I like your comment Jill, but to us jews, this isn’t a matter of whether or not he looks like us, its a matter of whether or not he is doing what he is supposed to be doing as a Jew. imagine if the quarter back of a football team, took off his uniform, the team would feel upset yes? Matisyahu is a roll model to many including myself as both an chassidic jew, and as a musician, I always listen to his music still, and I’m not quick to judge him, he is on his own spiritual journey, and it is my prayer that he, as well as I,and all of the other jews, are led in the right path, the path of Torah and mitzvos.
      Many young Jews today look up to him, and if the roll model turns from the path, G-d forbid those young jews take off their kippah and call it quits. hope this makes sense 🙂

      • Steven

        Your post takes the stance that there is only one correct path to being a Jew. This exclusionary approach to Judaism is harmful to the entire diaspora.

  • Johana Nadler

    Could it be that Matisyahu wanted to bring his chasidim faith into the 21st century without all its restraints? Maybe he wanted to balance the core value of his faith with the reality of living in the 21st century. It is very hard and oftentimes wondrous to see that Chasidics want to maintain and follow their tenets from eons ago into the 21st century without any balance with the society they live in. It is good to have faith and be religious but it is also good to respect the values of the country that harbors you and respect their holidays (not religious of course) but secular ones and not ignoring them blatantly by organizing religious activities on those days: i.e.: Memorial Day, Veterans Day, June 6th (D’Day) and so on.

    No matter what he is a man of extraordinary talent and an inspiration to many. G-d bless him in all his future endeavors.

  • Meir

    I met Matisyahu on the eve of his first ever European concert to interview him for a Jewish magazine.

    He was a sweet guy, a Baal Teshuvah still enthralled by the structure and meaning Chassiduth gave to him after what appeared to be a meandering, secular lifestyle and little higher education. That latter aspect was what struck me, as Matthew is highly intelligent and he jumped head-first into the Chasidic/Lubavitcher lifestyle. As he would get to better understand and re-assess that world against his personal beliefs and personality and get the ‘full picture’ this move away was always likely to happen. On another note, Marijuana use did come up in the talk and though he disavowed it personally, he was not going to judge others. He had smoked plenty himself before his return to Yiddishkeit.

    Furthermore, the investment in this guy was always going to be unhealthy. It’s more a reflection of the insecurities of the communities themselves and the inhibitions they have than a reflection of Matisyahu himself. Matisyahu was never scared of the outside world – he brought it into the Chassidic/MO universe but the insecurities remain….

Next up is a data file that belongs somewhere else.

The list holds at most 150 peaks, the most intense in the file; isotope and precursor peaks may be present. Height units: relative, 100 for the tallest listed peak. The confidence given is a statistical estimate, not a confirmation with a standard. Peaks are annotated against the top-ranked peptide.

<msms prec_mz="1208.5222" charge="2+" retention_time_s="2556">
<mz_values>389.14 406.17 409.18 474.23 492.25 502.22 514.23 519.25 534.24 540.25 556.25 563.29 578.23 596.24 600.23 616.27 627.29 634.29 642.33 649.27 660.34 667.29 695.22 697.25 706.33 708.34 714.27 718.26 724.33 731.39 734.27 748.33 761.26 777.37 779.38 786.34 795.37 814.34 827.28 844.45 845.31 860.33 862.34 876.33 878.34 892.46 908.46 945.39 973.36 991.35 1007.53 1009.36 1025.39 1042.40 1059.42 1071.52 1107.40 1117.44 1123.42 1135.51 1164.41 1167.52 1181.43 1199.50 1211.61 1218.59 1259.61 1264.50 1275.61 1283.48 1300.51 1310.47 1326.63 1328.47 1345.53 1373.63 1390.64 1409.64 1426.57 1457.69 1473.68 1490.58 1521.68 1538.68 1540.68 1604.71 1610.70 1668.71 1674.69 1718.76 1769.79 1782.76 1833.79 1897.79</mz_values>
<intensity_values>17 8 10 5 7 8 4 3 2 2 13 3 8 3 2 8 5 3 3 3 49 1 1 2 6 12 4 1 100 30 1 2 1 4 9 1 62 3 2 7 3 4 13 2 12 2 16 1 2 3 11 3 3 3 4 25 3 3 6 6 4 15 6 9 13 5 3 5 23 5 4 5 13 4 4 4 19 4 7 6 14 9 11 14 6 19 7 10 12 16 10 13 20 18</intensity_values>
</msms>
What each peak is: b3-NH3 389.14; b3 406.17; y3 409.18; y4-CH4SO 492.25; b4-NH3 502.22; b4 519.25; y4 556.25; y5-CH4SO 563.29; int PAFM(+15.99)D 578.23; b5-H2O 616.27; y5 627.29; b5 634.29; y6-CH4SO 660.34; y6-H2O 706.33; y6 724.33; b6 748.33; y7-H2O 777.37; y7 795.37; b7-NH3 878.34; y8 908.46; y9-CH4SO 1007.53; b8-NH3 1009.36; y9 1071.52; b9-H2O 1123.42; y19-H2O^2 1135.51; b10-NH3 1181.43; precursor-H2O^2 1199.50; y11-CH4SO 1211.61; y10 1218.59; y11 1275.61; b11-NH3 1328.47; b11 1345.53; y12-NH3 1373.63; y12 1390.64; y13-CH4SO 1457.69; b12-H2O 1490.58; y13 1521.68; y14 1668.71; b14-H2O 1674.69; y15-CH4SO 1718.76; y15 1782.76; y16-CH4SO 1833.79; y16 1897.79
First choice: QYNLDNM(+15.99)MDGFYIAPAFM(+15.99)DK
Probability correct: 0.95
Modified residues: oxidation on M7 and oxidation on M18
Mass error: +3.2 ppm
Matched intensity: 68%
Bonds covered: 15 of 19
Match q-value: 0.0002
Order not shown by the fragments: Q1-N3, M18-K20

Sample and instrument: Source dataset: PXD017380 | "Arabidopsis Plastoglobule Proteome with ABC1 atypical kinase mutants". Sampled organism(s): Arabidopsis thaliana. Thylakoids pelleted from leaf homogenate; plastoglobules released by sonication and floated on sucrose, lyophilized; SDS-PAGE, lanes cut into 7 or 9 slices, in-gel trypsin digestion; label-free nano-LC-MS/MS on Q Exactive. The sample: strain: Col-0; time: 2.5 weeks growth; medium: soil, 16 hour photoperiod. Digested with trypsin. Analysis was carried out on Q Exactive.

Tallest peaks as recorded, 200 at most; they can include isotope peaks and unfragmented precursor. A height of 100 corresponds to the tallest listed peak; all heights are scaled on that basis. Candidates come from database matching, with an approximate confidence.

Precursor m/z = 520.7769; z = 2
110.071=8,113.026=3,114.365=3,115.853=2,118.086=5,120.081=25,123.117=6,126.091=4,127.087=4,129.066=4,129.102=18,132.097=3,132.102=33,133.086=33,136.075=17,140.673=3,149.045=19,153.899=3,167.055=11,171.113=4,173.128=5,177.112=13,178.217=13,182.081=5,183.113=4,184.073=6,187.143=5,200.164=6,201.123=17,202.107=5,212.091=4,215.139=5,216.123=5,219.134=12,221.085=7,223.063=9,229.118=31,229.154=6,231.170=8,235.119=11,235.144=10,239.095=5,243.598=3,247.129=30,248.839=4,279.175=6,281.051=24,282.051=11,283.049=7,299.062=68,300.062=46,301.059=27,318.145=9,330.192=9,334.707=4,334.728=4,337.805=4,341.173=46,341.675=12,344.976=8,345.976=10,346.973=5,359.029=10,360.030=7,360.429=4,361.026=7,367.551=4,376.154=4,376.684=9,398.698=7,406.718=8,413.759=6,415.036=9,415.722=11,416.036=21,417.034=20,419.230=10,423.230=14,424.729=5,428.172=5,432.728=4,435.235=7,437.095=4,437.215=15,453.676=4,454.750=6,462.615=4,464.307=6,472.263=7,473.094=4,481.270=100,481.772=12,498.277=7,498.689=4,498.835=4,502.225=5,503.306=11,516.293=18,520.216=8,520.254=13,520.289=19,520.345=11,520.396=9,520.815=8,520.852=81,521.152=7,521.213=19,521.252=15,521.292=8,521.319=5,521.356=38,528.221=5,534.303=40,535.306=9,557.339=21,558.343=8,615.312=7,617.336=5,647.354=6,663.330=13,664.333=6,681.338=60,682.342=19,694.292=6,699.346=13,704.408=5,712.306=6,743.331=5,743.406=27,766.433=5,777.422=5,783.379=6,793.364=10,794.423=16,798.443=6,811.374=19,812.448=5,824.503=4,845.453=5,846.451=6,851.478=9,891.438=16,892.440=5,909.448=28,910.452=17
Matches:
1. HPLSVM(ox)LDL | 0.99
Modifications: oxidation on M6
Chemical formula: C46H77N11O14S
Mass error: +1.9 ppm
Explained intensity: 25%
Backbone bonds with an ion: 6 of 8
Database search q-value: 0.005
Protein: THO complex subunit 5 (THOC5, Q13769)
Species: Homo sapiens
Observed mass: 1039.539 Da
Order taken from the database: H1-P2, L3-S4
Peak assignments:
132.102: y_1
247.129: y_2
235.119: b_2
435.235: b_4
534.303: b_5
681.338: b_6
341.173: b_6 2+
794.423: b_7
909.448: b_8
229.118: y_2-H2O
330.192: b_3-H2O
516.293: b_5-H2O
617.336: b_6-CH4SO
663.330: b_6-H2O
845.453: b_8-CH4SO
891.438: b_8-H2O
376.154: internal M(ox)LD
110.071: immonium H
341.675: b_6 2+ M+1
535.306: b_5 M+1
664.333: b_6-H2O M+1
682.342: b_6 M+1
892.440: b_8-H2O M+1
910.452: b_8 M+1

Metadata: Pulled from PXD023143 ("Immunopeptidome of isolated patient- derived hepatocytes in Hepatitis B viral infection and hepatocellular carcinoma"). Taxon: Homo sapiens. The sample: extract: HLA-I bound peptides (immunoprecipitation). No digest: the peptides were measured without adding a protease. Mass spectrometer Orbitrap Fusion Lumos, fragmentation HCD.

• Victor Eli Morris Levy

    As the grandson of a Rabbi and being rock n roll musician living a life my grandfather would NOT approve of, it seems to me that the true disappointment being felt is not about the transformation of an individual.

    His distancing himself from that which connected you represents a source of doubt where once there was certainty. Your disappointment is in yourself – that you are no longer on a spiritual journey. You have reached your spiritual destination and think you need no more journeys. By resuming his spiritual journey in a direction that is unexpected (and clearly not approved), Mat has sewn the seed of insecurity in those who disapprove.

    After all, the acts of another person (Jewish or not) should not cause you to question your own beliefs. But, in questioning a person with whom you felt such a connection, you are actually questioning yourself…

  • Itzchak

    Here you have a talented singer who became religious, didn’t learn that much Torah but became a real symbol for many.
    I question putting so much of your hopes and expectations on him.
    Not a good focus for one’s spirituality.

    • Meir

      This is indeed a likely correct observation re: insecurities.

  • Steven

    You write, “It used to be that we loved him for the great good he did for us and the world, for the way he proudly represented who he was, without any apologies and with a full heart.”

    Isn’t that exactly what he is doing now? Representing who he is without apologies. It seems that you are much more invested in who you want him to be, then who he is. Is that any way to treat a “brother”?

  • Joy

    Only fairly recently having become a “sometime” part of the local Chassidic community (emphasis on the “sometime!!”), I don’t quite understand or even sympathize with all the rules & regs – but I do respect them; and I admire those who DO “live the life” and “walk the walk,” etc. They are straightforward and honest to themselves, their families & their communities. It’s a very real and full way of life for them.